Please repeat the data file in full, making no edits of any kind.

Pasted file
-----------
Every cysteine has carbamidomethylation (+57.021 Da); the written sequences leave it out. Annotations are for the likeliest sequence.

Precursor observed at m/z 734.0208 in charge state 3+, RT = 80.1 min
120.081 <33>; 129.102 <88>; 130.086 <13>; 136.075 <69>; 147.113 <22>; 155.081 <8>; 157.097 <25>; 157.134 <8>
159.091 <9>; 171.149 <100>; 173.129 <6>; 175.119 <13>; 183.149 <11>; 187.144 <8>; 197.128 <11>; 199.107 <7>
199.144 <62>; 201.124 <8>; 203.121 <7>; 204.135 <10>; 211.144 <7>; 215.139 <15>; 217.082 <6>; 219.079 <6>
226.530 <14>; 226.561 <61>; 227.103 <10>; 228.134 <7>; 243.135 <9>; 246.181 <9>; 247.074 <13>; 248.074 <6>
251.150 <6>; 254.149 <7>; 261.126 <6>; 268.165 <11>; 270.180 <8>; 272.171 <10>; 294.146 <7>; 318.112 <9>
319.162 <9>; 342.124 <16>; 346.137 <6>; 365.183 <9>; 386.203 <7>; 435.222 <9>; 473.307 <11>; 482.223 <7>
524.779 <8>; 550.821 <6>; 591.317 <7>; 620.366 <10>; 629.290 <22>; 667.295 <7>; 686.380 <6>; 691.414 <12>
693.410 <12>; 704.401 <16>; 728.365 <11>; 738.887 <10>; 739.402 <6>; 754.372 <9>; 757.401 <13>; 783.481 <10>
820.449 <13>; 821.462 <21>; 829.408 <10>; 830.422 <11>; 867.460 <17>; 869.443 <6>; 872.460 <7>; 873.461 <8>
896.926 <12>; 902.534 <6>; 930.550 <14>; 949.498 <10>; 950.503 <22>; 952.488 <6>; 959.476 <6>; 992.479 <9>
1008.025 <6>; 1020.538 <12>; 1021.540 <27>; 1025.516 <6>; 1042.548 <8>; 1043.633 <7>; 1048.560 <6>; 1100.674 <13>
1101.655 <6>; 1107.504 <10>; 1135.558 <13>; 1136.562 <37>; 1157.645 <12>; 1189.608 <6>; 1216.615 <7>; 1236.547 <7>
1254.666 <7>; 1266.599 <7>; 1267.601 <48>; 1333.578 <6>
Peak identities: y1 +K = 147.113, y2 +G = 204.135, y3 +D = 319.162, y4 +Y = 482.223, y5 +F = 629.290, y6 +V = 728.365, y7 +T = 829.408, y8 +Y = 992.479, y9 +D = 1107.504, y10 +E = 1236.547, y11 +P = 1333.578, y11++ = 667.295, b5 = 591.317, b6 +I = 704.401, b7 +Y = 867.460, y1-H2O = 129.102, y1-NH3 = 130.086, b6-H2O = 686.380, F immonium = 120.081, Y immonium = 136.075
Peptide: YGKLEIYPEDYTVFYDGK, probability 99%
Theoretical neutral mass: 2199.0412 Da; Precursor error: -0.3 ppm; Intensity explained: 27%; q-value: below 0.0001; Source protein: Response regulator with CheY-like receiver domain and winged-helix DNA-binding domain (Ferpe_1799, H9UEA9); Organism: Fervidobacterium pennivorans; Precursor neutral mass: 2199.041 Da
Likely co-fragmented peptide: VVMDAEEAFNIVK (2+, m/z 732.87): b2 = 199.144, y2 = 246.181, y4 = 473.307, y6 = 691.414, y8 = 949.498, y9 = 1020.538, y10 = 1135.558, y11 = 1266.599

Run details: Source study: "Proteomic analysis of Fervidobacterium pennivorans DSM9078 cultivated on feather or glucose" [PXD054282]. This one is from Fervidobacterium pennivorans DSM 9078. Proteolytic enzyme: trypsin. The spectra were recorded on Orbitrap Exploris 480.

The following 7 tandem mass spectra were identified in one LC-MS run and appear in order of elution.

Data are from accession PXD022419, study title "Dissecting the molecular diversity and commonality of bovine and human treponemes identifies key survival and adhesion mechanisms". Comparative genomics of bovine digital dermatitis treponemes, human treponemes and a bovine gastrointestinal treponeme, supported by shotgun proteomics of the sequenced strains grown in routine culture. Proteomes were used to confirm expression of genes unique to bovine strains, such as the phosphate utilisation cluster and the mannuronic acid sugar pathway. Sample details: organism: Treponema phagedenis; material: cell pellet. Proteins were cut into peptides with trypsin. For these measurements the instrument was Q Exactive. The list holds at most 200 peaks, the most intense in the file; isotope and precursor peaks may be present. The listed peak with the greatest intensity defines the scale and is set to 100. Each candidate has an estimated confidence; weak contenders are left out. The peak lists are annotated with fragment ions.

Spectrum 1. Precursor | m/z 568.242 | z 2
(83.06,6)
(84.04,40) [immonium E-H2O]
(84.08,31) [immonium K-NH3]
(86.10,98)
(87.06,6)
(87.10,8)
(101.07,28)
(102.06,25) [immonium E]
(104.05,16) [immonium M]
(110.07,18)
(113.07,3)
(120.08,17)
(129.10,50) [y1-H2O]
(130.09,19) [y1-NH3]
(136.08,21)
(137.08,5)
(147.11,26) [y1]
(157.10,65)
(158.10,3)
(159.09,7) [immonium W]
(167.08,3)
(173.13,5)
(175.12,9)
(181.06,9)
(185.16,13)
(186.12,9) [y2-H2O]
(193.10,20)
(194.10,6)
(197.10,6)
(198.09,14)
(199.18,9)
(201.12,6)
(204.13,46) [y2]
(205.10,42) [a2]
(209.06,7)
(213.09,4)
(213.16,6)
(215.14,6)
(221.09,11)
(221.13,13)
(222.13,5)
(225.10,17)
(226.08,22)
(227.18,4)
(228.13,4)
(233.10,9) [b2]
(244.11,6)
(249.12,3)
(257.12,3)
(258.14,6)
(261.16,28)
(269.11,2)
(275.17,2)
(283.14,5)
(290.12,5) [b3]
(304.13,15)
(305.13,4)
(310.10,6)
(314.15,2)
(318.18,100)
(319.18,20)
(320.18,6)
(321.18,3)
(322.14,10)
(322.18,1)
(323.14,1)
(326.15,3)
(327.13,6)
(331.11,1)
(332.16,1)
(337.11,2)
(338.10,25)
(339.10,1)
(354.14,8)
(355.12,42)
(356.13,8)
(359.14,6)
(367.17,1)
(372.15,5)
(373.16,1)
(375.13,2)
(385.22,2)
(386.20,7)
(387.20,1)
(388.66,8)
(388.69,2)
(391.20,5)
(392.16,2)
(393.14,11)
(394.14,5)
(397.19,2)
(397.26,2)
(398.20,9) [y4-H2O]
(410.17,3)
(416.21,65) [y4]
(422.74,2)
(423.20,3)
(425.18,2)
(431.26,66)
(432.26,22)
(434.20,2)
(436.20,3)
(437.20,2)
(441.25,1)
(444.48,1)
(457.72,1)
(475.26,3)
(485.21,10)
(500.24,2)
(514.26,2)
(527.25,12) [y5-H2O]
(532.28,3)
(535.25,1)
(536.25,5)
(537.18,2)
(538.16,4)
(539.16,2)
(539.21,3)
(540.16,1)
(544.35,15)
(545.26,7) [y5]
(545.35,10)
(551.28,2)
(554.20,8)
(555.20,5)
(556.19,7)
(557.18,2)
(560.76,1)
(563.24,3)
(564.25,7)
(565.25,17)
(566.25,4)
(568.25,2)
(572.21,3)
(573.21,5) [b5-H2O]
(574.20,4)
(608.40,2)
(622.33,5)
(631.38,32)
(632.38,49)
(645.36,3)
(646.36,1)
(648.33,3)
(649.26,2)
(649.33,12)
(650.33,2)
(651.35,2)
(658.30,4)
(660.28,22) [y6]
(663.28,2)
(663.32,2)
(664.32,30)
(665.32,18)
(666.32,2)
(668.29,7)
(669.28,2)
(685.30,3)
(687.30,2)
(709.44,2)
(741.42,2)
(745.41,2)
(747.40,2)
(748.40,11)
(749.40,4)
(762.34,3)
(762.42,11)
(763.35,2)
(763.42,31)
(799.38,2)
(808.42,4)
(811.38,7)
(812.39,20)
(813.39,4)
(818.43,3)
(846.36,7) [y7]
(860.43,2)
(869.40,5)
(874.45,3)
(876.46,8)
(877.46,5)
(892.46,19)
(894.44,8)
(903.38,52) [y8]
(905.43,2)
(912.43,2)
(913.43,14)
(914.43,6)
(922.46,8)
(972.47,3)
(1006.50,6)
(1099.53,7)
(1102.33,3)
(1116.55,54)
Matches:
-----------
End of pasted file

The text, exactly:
Every cysteine has carbamidomethylation (+57.021 Da); the written sequences leave it out. Annotations are for the likeliest sequence.

Precursor observed at m/z 734.0208 in charge state 3+, RT = 80.1 min
120.081 <33>; 129.102 <88>; 130.086 <13>; 136.075 <69>; 147.113 <22>; 155.081 <8>; 157.097 <25>; 157.134 <8>
159.091 <9>; 171.149 <100>; 173.129 <6>; 175.119 <13>; 183.149 <11>; 187.144 <8>; 197.128 <11>; 199.107 <7>
199.144 <62>; 201.124 <8>; 203.121 <7>; 204.135 <10>; 211.144 <7>; 215.139 <15>; 217.082 <6>; 219.079 <6>
226.530 <14>; 226.561 <61>; 227.103 <10>; 228.134 <7>; 243.135 <9>; 246.181 <9>; 247.074 <13>; 248.074 <6>
251.150 <6>; 254.149 <7>; 261.126 <6>; 268.165 <11>; 270.180 <8>; 272.171 <10>; 294.146 <7>; 318.112 <9>
319.162 <9>; 342.124 <16>; 346.137 <6>; 365.183 <9>; 386.203 <7>; 435.222 <9>; 473.307 <11>; 482.223 <7>
524.779 <8>; 550.821 <6>; 591.317 <7>; 620.366 <10>; 629.290 <22>; 667.295 <7>; 686.380 <6>; 691.414 <12>
693.410 <12>; 704.401 <16>; 728.365 <11>; 738.887 <10>; 739.402 <6>; 754.372 <9>; 757.401 <13>; 783.481 <10>
820.449 <13>; 821.462 <21>; 829.408 <10>; 830.422 <11>; 867.460 <17>; 869.443 <6>; 872.460 <7>; 873.461 <8>
896.926 <12>; 902.534 <6>; 930.550 <14>; 949.498 <10>; 950.503 <22>; 952.488 <6>; 959.476 <6>; 992.479 <9>
1008.025 <6>; 1020.538 <12>; 1021.540 <27>; 1025.516 <6>; 1042.548 <8>; 1043.633 <7>; 1048.560 <6>; 1100.674 <13>
1101.655 <6>; 1107.504 <10>; 1135.558 <13>; 1136.562 <37>; 1157.645 <12>; 1189.608 <6>; 1216.615 <7>; 1236.547 <7>
1254.666 <7>; 1266.599 <7>; 1267.601 <48>; 1333.578 <6>
Peak identities: y1 +K = 147.113, y2 +G = 204.135, y3 +D = 319.162, y4 +Y = 482.223, y5 +F = 629.290, y6 +V = 728.365, y7 +T = 829.408, y8 +Y = 992.479, y9 +D = 1107.504, y10 +E = 1236.547, y11 +P = 1333.578, y11++ = 667.295, b5 = 591.317, b6 +I = 704.401, b7 +Y = 867.460, y1-H2O = 129.102, y1-NH3 = 130.086, b6-H2O = 686.380, F immonium = 120.081, Y immonium = 136.075
Peptide: YGKLEIYPEDYTVFYDGK, probability 99%
Theoretical neutral mass: 2199.0412 Da; Precursor error: -0.3 ppm; Intensity explained: 27%; q-value: below 0.0001; Source protein: Response regulator with CheY-like receiver domain and winged-helix DNA-binding domain (Ferpe_1799, H9UEA9); Organism: Fervidobacterium pennivorans; Precursor neutral mass: 2199.041 Da
Likely co-fragmented peptide: VVMDAEEAFNIVK (2+, m/z 732.87): b2 = 199.144, y2 = 246.181, y4 = 473.307, y6 = 691.414, y8 = 949.498, y9 = 1020.538, y10 = 1135.558, y11 = 1266.599

Run details: Source study: "Proteomic analysis of Fervidobacterium pennivorans DSM9078 cultivated on feather or glucose" [PXD054282]. This one is from Fervidobacterium pennivorans DSM 9078. Proteolytic enzyme: trypsin. The spectra were recorded on Orbitrap Exploris 480.

The following 7 tandem mass spectra were identified in one LC-MS run and appear in order of elution.

Data are from accession PXD022419, study title "Dissecting the molecular diversity and commonality of bovine and human treponemes identifies key survival and adhesion mechanisms". Comparative genomics of bovine digital dermatitis treponemes, human treponemes and a bovine gastrointestinal treponeme, supported by shotgun proteomics of the sequenced strains grown in routine culture. Proteomes were used to confirm expression of genes unique to bovine strains, such as the phosphate utilisation cluster and the mannuronic acid sugar pathway. Sample details: organism: Treponema phagedenis; material: cell pellet. Proteins were cut into peptides with trypsin. For these measurements the instrument was Q Exactive. The list holds at most 200 peaks, the most intense in the file; isotope and precursor peaks may be present. The listed peak with the greatest intensity defines the scale and is set to 100. Each candidate has an estimated confidence; weak contenders are left out. The peak lists are annotated with fragment ions.

Spectrum 1. Precursor | m/z 568.242 | z 2
(83.06,6)
(84.04,40) [immonium E-H2O]
(84.08,31) [immonium K-NH3]
(86.10,98)
(87.06,6)
(87.10,8)
(101.07,28)
(102.06,25) [immonium E]
(104.05,16) [immonium M]
(110.07,18)
(113.07,3)
(120.08,17)
(129.10,50) [y1-H2O]
(130.09,19) [y1-NH3]
(136.08,21)
(137.08,5)
(147.11,26) [y1]
(157.10,65)
(158.10,3)
(159.09,7) [immonium W]
(167.08,3)
(173.13,5)
(175.12,9)
(181.06,9)
(185.16,13)
(186.12,9) [y2-H2O]
(193.10,20)
(194.10,6)
(197.10,6)
(198.09,14)
(199.18,9)
(201.12,6)
(204.13,46) [y2]
(205.10,42) [a2]
(209.06,7)
(213.09,4)
(213.16,6)
(215.14,6)
(221.09,11)
(221.13,13)
(222.13,5)
(225.10,17)
(226.08,22)
(227.18,4)
(228.13,4)
(233.10,9) [b2]
(244.11,6)
(249.12,3)
(257.12,3)
(258.14,6)
(261.16,28)
(269.11,2)
(275.17,2)
(283.14,5)
(290.12,5) [b3]
(304.13,15)
(305.13,4)
(310.10,6)
(314.15,2)
(318.18,100)
(319.18,20)
(320.18,6)
(321.18,3)
(322.14,10)
(322.18,1)
(323.14,1)
(326.15,3)
(327.13,6)
(331.11,1)
(332.16,1)
(337.11,2)
(338.10,25)
(339.10,1)
(354.14,8)
(355.12,42)
(356.13,8)
(359.14,6)
(367.17,1)
(372.15,5)
(373.16,1)
(375.13,2)
(385.22,2)
(386.20,7)
(387.20,1)
(388.66,8)
(388.69,2)
(391.20,5)
(392.16,2)
(393.14,11)
(394.14,5)
(397.19,2)
(397.26,2)
(398.20,9) [y4-H2O]
(410.17,3)
(416.21,65) [y4]
(422.74,2)
(423.20,3)
(425.18,2)
(431.26,66)
(432.26,22)
(434.20,2)
(436.20,3)
(437.20,2)
(441.25,1)
(444.48,1)
(457.72,1)
(475.26,3)
(485.21,10)
(500.24,2)
(514.26,2)
(527.25,12) [y5-H2O]
(532.28,3)
(535.25,1)
(536.25,5)
(537.18,2)
(538.16,4)
(539.16,2)
(539.21,3)
(540.16,1)
(544.35,15)
(545.26,7) [y5]
(545.35,10)
(551.28,2)
(554.20,8)
(555.20,5)
(556.19,7)
(557.18,2)
(560.76,1)
(563.24,3)
(564.25,7)
(565.25,17)
(566.25,4)
(568.25,2)
(572.21,3)
(573.21,5) [b5-H2O]
(574.20,4)
(608.40,2)
(622.33,5)
(631.38,32)
(632.38,49)
(645.36,3)
(646.36,1)
(648.33,3)
(649.26,2)
(649.33,12)
(650.33,2)
(651.35,2)
(658.30,4)
(660.28,22) [y6]
(663.28,2)
(663.32,2)
(664.32,30)
(665.32,18)
(666.32,2)
(668.29,7)
(669.28,2)
(685.30,3)
(687.30,2)
(709.44,2)
(741.42,2)
(745.41,2)
(747.40,2)
(748.40,11)
(749.40,4)
(762.34,3)
(762.42,11)
(763.35,2)
(763.42,31)
(799.38,2)
(808.42,4)
(811.38,7)
(812.39,20)
(813.39,4)
(818.43,3)
(846.36,7) [y7]
(860.43,2)
(869.40,5)
(874.45,3)
(876.46,8)
(877.46,5)
(892.46,19)
(894.44,8)
(903.38,52) [y8]
(905.43,2)
(912.43,2)
(913.43,14)
(914.43,6)
(922.46,8)
(972.47,3)
(1006.50,6)
(1099.53,7)
(1102.33,3)
(1116.55,54)
Matches: